Ben Bishop Getty

Looking for goaltending? Give St. Louis a call


Chris Johnston of the Canadian Press has profiled one of the more unheralded and intriguing developments of this hockey season — the play of St. Louis Blues third-string goalie Ben Bishop.

Bishop, 25, has been outstanding for AHL Peoria this year (23-13-0, .929 save percentage, 2.25 GAA, six shutouts) and was recently named MVP of the league’s All-Star Game.

Oh, and did we mention he’s 6-foot-7?

“I’ve always been one of the tallest,” Bishop said. “I never had to really go through one of those stages where I had to adjust to my body, where I grew five inches in one summer. I’ve always been one of the taller ones and I think that’s part of the reason I wasn’t uncoordinated or anything like that.”

Bishop has NHL experience — he played six games in 2008-09, then another seven last season — and was expected to back up Jaroslav Halak this season, only lose the job in training camp to Brian Elliot. You know how the story goes from there: Elliott caught on fire and made the All-Star Game, Halak rebounded to post brilliant numbers, the Blues signed Elliott to a two-year extension and suddenly, Bishop was the odd man out.

“I expected to be in the NHL (this season),” said Bishop. “I thought I came off a good year last year. … I had a good training camp and I still think I should have been the one that was chosen, but obviously they went with Elliott and he’s run with it. You’ve got to give him credit.”

With several teams in need of a young goaltending prospect — here’s looking at you, Tampa Bay, Columbus and New Jersey — Bishop could be an affordable, cost-effective solution compared to the likes of Cory Schneider and Jonathan Bernier.

Bishop says he’d welcome a deal at the deadline but knows he’ll likely get some attention this summer, when he’s set to become a UFA.

“I think I know where I’m at, I think the Blues know where I’m at and I think 29 other (NHL) teams know where I’m at,” Bishop said Thursday in an interview. “If something happens, something happens. If not, I go into the off-season and become an unrestricted free agent and go on from there.”

Jason Demers tweets #FreeTorres, gets mocked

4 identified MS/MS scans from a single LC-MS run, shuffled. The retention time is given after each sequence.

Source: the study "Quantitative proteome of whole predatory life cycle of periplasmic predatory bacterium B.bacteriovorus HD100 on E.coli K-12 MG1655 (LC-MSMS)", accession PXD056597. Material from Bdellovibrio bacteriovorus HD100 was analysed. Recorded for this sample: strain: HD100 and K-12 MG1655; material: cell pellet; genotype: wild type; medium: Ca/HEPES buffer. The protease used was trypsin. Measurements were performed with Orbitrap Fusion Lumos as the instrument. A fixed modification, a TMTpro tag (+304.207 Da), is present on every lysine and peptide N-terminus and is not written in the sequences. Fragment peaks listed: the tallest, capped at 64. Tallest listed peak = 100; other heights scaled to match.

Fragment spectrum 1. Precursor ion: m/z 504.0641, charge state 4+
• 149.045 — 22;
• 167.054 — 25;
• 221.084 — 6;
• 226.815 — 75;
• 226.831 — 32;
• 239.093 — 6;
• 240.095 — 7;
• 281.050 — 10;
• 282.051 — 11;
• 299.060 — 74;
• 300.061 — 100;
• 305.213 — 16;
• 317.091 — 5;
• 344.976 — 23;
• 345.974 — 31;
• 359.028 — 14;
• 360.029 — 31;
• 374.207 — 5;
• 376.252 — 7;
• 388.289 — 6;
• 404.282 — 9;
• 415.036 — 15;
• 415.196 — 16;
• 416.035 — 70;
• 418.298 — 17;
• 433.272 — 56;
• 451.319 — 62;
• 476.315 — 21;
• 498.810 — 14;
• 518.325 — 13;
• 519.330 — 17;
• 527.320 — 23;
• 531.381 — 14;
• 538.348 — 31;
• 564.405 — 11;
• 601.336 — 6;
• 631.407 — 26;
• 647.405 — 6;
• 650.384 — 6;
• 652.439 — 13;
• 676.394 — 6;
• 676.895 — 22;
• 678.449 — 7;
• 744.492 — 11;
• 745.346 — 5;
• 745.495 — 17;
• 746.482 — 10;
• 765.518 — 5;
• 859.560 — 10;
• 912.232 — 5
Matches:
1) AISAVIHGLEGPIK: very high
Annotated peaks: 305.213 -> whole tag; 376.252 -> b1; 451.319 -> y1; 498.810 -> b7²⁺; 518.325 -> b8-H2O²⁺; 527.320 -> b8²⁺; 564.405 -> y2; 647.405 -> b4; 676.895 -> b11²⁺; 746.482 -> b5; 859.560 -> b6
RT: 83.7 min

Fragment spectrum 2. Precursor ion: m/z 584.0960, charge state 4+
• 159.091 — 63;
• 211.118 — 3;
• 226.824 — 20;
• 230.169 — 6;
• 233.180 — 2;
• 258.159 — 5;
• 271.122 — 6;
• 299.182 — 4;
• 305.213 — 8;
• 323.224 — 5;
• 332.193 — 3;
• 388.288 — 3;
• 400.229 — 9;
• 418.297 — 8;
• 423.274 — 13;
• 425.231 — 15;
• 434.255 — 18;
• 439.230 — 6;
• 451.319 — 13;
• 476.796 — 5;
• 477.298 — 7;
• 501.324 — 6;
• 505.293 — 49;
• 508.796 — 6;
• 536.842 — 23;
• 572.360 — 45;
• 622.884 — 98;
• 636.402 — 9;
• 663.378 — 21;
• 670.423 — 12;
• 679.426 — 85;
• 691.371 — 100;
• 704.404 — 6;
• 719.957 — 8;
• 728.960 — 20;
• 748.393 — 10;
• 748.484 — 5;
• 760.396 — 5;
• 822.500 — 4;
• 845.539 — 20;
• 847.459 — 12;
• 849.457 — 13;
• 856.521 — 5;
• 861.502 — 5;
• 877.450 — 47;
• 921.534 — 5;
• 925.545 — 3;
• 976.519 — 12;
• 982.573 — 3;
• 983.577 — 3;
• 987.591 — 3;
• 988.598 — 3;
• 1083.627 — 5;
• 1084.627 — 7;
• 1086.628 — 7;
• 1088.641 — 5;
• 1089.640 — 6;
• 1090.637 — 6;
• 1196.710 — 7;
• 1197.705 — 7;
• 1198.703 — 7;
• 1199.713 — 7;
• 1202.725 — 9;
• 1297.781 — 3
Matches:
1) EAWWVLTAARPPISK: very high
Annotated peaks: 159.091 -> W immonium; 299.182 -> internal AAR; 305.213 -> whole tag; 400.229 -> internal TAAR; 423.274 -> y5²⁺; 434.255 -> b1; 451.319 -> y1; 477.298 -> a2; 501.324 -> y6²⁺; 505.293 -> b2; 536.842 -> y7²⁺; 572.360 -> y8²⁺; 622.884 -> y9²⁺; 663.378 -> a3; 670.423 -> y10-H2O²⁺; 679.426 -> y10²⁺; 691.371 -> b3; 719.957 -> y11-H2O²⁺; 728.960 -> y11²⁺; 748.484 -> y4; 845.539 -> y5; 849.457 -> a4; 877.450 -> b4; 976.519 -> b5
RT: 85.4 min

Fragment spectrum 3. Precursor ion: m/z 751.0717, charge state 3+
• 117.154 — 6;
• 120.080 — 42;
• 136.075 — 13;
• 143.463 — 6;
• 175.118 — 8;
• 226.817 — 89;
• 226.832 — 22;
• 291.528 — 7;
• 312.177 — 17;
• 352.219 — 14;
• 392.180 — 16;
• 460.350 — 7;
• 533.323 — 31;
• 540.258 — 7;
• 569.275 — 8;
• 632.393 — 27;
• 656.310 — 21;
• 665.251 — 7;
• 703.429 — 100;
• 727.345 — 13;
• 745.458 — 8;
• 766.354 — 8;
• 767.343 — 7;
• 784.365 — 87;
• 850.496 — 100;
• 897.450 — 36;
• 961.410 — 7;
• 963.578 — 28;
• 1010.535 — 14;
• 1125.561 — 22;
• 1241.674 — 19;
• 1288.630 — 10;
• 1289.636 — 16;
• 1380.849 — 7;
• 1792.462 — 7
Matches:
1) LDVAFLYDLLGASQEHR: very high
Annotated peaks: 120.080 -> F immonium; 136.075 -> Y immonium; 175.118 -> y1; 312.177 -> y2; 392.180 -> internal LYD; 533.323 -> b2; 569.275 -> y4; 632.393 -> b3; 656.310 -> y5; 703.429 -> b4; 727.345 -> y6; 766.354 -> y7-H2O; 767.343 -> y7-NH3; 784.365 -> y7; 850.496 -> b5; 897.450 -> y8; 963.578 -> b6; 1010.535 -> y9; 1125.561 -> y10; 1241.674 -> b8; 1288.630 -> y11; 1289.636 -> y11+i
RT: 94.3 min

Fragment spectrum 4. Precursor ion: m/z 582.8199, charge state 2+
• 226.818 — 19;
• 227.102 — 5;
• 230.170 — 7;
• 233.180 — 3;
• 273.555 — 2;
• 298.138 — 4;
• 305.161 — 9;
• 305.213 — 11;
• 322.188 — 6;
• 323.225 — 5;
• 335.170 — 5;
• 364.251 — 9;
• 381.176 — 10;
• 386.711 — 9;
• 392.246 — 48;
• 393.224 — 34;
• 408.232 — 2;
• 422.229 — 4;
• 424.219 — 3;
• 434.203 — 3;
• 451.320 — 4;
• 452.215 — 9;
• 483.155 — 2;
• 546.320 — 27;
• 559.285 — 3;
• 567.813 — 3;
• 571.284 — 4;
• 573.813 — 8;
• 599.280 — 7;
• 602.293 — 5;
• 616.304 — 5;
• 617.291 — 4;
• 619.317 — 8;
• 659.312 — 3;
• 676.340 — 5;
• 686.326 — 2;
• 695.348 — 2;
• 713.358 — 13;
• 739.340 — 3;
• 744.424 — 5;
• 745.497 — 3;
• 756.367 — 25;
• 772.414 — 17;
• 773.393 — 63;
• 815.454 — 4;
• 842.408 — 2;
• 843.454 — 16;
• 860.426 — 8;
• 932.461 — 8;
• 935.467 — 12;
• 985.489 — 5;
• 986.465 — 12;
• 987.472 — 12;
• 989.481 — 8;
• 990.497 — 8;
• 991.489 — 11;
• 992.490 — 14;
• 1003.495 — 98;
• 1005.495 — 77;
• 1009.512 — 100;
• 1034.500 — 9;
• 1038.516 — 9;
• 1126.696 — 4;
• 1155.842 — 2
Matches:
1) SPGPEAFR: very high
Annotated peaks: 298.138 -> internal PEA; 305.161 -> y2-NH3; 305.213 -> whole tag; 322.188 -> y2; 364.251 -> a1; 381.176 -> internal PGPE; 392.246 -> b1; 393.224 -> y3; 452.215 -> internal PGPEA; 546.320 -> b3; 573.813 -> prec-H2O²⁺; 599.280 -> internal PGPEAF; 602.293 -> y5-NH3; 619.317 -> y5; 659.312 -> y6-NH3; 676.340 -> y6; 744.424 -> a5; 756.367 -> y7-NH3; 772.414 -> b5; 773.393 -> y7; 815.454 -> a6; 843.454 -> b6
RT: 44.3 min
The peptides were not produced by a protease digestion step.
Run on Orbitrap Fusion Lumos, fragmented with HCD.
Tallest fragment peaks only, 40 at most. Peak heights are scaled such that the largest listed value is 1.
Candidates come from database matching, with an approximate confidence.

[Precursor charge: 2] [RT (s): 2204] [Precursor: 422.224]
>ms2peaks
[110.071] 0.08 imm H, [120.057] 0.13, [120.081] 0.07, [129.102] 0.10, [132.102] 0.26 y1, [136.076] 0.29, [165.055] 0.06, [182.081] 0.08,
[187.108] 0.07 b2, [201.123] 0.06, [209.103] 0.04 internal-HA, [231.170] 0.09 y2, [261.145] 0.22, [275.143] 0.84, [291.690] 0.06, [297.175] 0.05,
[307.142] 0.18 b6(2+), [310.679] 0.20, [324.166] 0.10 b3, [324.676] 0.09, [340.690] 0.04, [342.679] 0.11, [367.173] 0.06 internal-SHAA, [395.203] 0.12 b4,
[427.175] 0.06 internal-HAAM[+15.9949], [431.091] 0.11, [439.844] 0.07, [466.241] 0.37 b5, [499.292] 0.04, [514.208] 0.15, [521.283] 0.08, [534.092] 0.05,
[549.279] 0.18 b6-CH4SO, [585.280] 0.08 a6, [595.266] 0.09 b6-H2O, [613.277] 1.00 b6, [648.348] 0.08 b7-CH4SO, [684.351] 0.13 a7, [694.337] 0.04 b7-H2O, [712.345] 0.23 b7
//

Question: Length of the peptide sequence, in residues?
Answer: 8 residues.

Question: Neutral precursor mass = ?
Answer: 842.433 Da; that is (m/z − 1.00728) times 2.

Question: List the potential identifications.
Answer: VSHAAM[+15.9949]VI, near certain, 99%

Los Angeles Kings v San Jose Sharks - Game One

Following his stunning 41-game suspension, it looks like Raffi Torres has at least one former teammate in his corner.

We haven’t yet seen how the San Jose Sharks or the NHLPA are reacting to the league’s hammer-dropping decision to punish Torres for his Torres-like hit on Jakob Silfverberg, but Jason Demers decided to put in a good word for Torres tonight.

It was a simple message: “#FreeTorres.”

Demers, now of the Dallas Stars, was once with Torres and the Sharks. (In case this post’s main image didn’t make that clear enough already.)

Perhaps this will become “a thing” at some point.

So far, it seems like it’s instead “a thing (that people are making fun of).”

… You get the idea.

The bottom line is that there are some who either a) blindly support Torres because they’re Sharks fans or b) simply think that the punishment was excessive.

The most important statement came from the Department of Player Safety, though.

Bruins list Chara on IR, for now

Zdeno Chara

Those who feel as though the Boston Bruins may rebound – John Tortorella, maybe? – likely rest some of their optimism on the back of a healthy Zdeno Chara.

It’s possible that he’s merely limping into what may otherwise be a healthy 2015-16 season, but it’s definitely looking like a slow start thanks to a lower-body injury.

The latest sign of a bumpy beginning came on Monday, as several onlookers (including’s Joe Haggerty) pointed out that Chara was listed on injured reserve.

As Haggerty notes, that move is retroactive to Sept. 24, so his status really just opens up options for the Bruins.

Still … it’s a little unsettling, isn’t it?

The Bruins likely realize that they need to transition away from their generational behemoth, but last season provided a stark suggestion that may not be ready yet. Trading Dougie Hamilton and losing Dennis Seidenberg to injury only make them more dependent on the towering 38-year-old.

This isn’t really something to panic about, yet it might leave a few extra seats open on the Bruins’ bandwagon.